As a little girl, I wasn’t anything special. I was blond, had ringlets and played with dolls and Barbie. Nothing special. But especially my mother had the feeling that something was not right. My motor skills were different from other children’s and I fell quite often. The mother’s feeling was right and at the age of 6 it was discovered that I have a muscle disease. Many years and (gene) tests later, a type emerged: Limb Girdle. In this blog I tell about my life with a disability.
Judith is a young woman, born with a muscular disease. With her foundation ‘Toegankelijk Uit Eten’ (Accessible Eating Out), she supports people with disabilities and tests restaurants for wheelchair accessibility. In her blogs for Digital Accessibility, she takes you into her life, gives ‘out of town tips’ and tells you more about accessibility and inclusion issues.
There are very few people with Limb Girdle, because both parents must have the same faulty gene to have a child with this muscle disease. That chance is not very big. Because of the small number of people who have this disease, there is not much research done on this type of muscle disease. Because yes, it is and remains a question of money. Because of the small amount of research, there are no medications yet that can inhibit or stop the disease. This means that my muscle function continues to decline.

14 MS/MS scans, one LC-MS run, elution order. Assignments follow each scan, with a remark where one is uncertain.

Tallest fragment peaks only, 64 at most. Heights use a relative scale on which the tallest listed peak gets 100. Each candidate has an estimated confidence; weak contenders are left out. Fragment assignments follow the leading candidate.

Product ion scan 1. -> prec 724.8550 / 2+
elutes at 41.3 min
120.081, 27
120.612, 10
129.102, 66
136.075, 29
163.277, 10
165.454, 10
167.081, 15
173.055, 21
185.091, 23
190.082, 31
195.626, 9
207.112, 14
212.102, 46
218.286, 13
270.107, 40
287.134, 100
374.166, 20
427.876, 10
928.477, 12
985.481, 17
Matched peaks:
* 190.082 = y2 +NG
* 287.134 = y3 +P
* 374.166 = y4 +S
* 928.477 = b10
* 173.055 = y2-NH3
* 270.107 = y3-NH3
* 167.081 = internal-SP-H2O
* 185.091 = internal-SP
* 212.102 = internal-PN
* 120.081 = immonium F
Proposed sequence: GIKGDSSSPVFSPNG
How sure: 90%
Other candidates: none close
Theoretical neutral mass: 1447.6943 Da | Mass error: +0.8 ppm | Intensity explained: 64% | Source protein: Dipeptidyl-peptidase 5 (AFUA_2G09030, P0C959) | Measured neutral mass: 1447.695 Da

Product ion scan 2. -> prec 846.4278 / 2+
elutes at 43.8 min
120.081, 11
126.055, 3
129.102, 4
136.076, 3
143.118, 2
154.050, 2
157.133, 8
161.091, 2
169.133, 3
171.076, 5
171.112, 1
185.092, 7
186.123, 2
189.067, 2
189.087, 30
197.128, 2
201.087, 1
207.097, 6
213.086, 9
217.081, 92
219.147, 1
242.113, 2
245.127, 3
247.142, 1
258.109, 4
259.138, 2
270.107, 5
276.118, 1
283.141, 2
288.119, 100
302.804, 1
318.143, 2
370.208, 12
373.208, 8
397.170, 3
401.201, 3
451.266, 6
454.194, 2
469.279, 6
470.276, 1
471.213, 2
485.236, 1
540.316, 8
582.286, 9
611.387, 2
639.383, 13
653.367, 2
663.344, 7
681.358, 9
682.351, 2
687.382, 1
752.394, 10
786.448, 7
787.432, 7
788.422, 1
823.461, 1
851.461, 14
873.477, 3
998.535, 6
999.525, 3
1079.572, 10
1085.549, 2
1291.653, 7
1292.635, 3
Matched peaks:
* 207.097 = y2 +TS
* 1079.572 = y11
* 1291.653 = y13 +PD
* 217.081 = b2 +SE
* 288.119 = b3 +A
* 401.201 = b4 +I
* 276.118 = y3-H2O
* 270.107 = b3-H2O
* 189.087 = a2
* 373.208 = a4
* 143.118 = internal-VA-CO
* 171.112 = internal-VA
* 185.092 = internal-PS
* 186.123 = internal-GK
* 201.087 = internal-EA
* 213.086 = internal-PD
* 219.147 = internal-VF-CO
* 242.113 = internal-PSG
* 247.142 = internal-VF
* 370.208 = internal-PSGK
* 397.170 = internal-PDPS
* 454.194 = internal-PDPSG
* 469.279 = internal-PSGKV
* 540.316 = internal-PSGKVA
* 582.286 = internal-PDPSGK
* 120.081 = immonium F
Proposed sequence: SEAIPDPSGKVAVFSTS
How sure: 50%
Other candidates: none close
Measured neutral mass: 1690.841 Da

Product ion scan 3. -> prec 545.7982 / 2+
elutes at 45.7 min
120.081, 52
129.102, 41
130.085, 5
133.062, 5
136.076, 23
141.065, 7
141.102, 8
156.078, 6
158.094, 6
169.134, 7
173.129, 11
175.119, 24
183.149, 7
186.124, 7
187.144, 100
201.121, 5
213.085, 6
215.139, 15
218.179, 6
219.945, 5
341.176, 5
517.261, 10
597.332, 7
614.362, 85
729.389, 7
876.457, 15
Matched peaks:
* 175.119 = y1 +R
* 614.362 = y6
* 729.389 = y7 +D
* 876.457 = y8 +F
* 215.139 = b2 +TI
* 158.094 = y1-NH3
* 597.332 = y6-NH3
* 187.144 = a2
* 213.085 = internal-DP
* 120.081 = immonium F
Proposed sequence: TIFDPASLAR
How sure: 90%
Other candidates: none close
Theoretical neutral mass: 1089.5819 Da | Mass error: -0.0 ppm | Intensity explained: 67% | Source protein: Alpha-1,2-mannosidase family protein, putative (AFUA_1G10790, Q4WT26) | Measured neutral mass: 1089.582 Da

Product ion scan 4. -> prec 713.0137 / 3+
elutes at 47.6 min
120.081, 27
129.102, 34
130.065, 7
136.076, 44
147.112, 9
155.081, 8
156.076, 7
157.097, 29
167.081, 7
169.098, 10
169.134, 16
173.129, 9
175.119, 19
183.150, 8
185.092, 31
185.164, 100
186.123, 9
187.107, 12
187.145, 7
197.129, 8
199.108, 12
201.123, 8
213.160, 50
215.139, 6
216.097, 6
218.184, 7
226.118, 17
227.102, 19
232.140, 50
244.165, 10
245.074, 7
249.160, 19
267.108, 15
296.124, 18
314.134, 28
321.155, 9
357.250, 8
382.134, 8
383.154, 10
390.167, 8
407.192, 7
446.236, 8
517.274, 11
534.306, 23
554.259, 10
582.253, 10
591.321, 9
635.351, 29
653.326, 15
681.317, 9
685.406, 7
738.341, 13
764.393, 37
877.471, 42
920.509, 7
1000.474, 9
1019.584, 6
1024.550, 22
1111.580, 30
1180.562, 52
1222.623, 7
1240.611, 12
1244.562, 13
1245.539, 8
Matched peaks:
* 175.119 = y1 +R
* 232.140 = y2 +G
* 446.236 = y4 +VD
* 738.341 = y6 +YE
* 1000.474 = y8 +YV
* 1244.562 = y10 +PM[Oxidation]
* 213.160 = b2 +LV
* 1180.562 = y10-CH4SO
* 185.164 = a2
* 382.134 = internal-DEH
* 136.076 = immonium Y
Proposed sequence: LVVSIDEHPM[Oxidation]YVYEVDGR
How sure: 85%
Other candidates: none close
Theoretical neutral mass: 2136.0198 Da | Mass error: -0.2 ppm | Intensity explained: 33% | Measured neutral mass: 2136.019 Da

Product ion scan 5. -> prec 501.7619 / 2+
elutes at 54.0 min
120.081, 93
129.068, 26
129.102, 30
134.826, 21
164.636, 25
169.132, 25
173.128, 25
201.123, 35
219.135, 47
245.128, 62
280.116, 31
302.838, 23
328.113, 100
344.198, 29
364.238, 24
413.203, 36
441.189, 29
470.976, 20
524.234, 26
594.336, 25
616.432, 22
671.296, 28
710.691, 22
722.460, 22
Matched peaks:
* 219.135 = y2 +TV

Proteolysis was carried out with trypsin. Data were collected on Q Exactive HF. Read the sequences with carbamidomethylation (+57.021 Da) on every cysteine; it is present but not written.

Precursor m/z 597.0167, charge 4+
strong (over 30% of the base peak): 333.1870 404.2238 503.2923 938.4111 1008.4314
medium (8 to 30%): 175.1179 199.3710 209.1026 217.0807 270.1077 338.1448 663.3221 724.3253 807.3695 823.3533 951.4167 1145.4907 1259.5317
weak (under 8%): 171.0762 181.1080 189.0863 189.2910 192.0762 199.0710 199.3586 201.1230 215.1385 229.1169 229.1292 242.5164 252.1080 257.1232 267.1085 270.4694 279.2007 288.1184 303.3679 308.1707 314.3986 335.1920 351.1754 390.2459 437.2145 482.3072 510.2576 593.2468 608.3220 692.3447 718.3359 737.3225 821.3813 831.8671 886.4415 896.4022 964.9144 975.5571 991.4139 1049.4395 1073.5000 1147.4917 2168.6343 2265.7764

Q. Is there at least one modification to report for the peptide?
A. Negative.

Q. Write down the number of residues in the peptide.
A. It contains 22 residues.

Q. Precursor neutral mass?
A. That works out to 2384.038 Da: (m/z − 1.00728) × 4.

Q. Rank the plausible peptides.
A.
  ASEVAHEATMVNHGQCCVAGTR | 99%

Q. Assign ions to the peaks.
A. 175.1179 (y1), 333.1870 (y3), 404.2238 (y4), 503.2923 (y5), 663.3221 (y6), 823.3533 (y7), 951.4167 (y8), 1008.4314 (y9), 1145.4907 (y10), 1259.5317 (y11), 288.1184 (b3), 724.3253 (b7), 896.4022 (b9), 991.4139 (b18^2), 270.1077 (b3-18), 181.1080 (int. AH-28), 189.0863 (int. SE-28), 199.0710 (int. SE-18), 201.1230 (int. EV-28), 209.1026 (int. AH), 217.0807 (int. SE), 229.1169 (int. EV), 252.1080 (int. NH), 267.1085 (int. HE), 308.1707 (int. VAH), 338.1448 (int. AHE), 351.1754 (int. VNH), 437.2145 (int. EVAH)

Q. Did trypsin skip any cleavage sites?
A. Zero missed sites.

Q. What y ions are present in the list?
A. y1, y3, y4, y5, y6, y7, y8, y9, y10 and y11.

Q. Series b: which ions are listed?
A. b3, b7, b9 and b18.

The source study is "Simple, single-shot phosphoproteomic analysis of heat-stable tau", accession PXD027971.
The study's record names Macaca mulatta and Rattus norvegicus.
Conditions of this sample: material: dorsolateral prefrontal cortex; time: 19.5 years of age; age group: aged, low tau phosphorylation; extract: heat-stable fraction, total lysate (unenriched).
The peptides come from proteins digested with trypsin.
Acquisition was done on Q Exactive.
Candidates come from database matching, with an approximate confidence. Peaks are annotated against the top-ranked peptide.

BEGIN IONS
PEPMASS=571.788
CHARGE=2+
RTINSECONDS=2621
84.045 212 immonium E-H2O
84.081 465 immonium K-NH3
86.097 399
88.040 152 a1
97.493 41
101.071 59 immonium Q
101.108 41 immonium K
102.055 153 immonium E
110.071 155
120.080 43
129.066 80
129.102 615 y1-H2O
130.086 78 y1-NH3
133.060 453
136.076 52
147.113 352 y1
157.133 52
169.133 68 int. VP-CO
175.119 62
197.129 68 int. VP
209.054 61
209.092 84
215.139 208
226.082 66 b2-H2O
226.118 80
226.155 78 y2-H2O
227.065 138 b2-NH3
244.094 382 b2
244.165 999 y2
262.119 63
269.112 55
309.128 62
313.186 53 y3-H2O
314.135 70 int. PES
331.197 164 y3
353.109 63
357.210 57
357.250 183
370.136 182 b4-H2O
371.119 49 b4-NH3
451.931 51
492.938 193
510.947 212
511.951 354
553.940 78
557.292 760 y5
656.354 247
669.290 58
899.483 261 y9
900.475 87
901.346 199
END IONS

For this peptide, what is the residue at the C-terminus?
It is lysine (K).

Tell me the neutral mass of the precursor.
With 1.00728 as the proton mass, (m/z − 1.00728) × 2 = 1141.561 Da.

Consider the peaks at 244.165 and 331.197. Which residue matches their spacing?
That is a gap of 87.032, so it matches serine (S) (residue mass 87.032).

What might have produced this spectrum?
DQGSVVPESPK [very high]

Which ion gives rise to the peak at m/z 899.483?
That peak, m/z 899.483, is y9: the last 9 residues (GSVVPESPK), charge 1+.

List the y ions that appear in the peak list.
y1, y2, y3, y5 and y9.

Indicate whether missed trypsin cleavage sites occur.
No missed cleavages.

My head’s all right
In my youth I was still able to walk, but this became increasingly difficult. At a certain moment I ended up in a manual wheelchair, from the age of 12 I was permanently in a scooter and at the age of 20 I ended up in an electric wheelchair.
I really hated an electric wheelchair! I put it off for as long as possible, but at a certain moment it was really necessary. I really felt handicapped at that moment and I was afraid that other people would see me like that.
Partly that has unfortunately come true. People tend to assume that you’re not quite right mentally. People tend to talk about me, not with me. They also assume that I go to a day care centre, strangers ask me how long I have left to live and sometimes I don’t get a menu in a restaurant. It really happens!
You always have to prove yourself and I can tell you: I get very tired of that sometimes. I am now completely wheelchair-bound and can no longer move my arms and legs. Fortunately, I can talk well and there is nothing wrong with my head.
Breathing through a tracheal stoma
Lungs are muscles too, so it became more and more difficult to breathe properly and deeply myself. With every cold my lungs filled up and I couldn’t cough anymore. In 2008 it all went wrong; I got pneumonia, was very short of breath and was admitted to the ICU in the UMCG. It was soon decided that I would get a trachea stoma. This is how I am ventilated via a cannula in my windpipe. I spent months in the ICU and then months of rehabilitation in a nursing home.
I saw too much bad things in the ICU and became depressed. Fortunately, this is well under control with medication.
Living at home